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Electoral Promises in the Philippines
Last registered on May 05, 2016

Pre-Trial

Trial Information
General Information
Title
Electoral Promises in the Philippines
RCT ID
AEARCTR-0001210
Initial registration date
May 05, 2016
Last updated
May 05, 2016 9:27 PM EDT
Location(s)
Region
Primary Investigator
Affiliation
Blavatnik School of Government, University of Oxford
Other Primary Investigator(s)
PI Affiliation
University of British Columbia
PI Affiliation
University of British Columbia
PI Affiliation
Inter-American Development Bank
Additional Trial Information
Status
On going
Start date
2016-03-02
End date
2016-12-01
Secondary IDs
Abstract
This project focuses on electoral promises and their impacts in municipal elections of the Philippines. The core of the project - conducted in collaboration with the Parish Pastoral Council for Responsible Voting - relies on conducting an informational treatment in the context of the 2016 mayoral elections in the Ilocos Sur and Ilocos Norte regions of the country. We followed a similar approach in trial AEARCTR-0000688 which studied the 2013 elections, research upon which this project builds. Voters in randomly selected villages will receive information on the promises of candidates running in the 2016 elections and a random subset of them will also be reminded of the promises made by candidates ahead of the 2013 elections.

The project seeks to answer questions such as:
1. What are the effects of repeated promises on voter and candidate behavior, including vote buying?
2. How does incumbent compliance with past promises influence voter reactions to new promises?
3. How do promises and their effects vary with the strength of incumbents?

We will also estimate key parameters of a structural model of vote choice based on elicitation of voters beliefs and heterogenous preferences for policy. In addition, we will be able to run some counterfactual simulations, including, but not limited to:
1. What would have happened to the elections without electoral promises?
2. What would have happened to the elections without vote buying?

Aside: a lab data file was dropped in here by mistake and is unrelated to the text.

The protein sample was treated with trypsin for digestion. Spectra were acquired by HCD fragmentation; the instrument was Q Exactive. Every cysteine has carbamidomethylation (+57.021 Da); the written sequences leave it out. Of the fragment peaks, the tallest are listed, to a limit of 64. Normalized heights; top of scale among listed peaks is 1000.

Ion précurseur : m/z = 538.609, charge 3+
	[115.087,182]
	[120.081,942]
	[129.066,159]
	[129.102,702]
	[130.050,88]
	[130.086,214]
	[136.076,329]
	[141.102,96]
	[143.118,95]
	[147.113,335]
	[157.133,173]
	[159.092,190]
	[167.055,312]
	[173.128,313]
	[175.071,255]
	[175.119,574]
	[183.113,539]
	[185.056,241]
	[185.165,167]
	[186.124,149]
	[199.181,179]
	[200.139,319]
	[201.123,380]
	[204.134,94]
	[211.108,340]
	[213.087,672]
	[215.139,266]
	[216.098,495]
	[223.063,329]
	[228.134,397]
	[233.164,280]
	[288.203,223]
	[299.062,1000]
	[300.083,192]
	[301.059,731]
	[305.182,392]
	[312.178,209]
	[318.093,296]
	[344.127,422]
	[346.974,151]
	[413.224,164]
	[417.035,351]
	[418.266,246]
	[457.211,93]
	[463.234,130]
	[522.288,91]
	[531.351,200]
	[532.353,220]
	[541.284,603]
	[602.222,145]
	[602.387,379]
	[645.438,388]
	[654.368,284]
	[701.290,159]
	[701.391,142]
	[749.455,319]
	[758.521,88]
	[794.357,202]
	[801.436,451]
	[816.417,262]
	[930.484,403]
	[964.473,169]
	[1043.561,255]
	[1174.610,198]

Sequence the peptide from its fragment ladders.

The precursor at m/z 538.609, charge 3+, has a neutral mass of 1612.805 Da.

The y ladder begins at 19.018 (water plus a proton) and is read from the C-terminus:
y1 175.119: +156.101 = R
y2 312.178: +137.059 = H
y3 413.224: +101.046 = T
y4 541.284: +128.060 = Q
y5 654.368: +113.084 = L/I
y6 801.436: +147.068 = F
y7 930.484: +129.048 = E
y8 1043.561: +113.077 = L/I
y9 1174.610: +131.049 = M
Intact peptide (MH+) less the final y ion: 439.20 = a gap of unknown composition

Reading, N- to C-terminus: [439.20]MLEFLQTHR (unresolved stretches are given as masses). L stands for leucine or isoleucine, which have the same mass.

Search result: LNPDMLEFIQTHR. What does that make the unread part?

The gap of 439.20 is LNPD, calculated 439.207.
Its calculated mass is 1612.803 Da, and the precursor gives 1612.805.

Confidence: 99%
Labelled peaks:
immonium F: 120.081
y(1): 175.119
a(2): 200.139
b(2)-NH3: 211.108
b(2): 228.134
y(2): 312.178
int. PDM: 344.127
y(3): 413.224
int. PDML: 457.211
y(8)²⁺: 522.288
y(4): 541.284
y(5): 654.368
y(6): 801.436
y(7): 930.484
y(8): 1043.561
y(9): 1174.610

3. What would have been the effects of the intervention if candidates were unable to buy votes?
External Link(s)
Registration Citation
Citation
Cruz, Cesi et al. 2016. "Electoral Promises in the Philippines ." AEA RCT Registry. May 05. https://doi.org/10.1257/rct.1210-1.0.
Former Citation
Cruz, Cesi et al. 2016. "Electoral Promises in the Philippines ." AEA RCT Registry. May 05. https://www.socialscienceregistry.org/trials/1210/history/8123.
Sponsors & Partners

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Experimental Details
Interventions
Intervention(s)
Intervention Start Date
2016-05-03
Intervention End Date
2016-05-08
Primary Outcomes
Primary Outcomes (end points)
Key outcome variables are: Beliefs about candidate promises, salience of local development spending on voting decisions, vote share and vote buying.

In addition, as a long-term outcome of trial AEARCTR-0000688 we will also collect data on public goods provision at the village level between 2013 and 2016.

The survey instruments will also include a module necessary to estimate the structural model. It is designed to elicit voters' beliefs about proposed spending by the top 3 candidates.
Primary Outcomes (explanation)
Secondary Outcomes
Secondary Outcomes (end points)
Secondary Outcomes (explanation)
Experimental Design
Experimental Design
The electoral treatments include willingly disclosed campaign promises on the part of incumbent and challengers in each race. The set of campaign promises includes the 2016 policy promises and the policy promises made at the previous electoral round in 2013. An example of the 2013 flyer is attached. The 2016 flyers will follow a similar design.

The sample will be divided into three groups:
(a). Treatment 1: Receive two flyers (i) the promises made by candidates running in the 2016 mayoral elections and, (ii) the promises made by the candidates in 2013
(b). Treatment 2: Receive a flyer with the promises made by candidates running in the 2016 mayoral elections.
(c). Control: do not receive any flyer.

The flyers will be distributed through door-to-door visits a few days before the elections.


Experimental Design Details
Randomization Method
The randomization was done using a Stata code.
Randomization Unit
Randomisation was done at the village-level.
Was the treatment clustered?
Yes
Experiment Characteristics
Sample size: planned number of clusters
The sample will include 158 villages in 7 of the 12 municipalities where the experiment was carried out in 2013. In the other 5 municipalities the incumbent is running unopposed in 2016.

Sample size: planned number of observations
We expect to interview 22 households per village for a total sample size of 3,476 households.
Sample size (or number of clusters) by treatment arms
The villages will be allocated as follows: 54 Treatment 1 villages, 50 Treatment 2 villages and 54 control villages.
Minimum detectable effect size for main outcomes (accounting for sample design and clustering)
Supporting Documents and Materials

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IRB
INSTITUTIONAL REVIEW BOARDS (IRBs)
IRB Name
University of British Columbia
IRB Approval Date
2016-03-02
IRB Approval Number
H16-00502
IRB Name
National University of Singapore
IRB Approval Date
2016-04-21
IRB Approval Number
A-16-081
Post-Trial
Post Trial Information
Study Withdrawal
Intervention
Is the intervention completed?
No
Is data collection complete?
Data Publication
Data Publication
Is public data available?
No
Program Files
Program Files
Reports and Papers
Preliminary Reports
Relevant Papers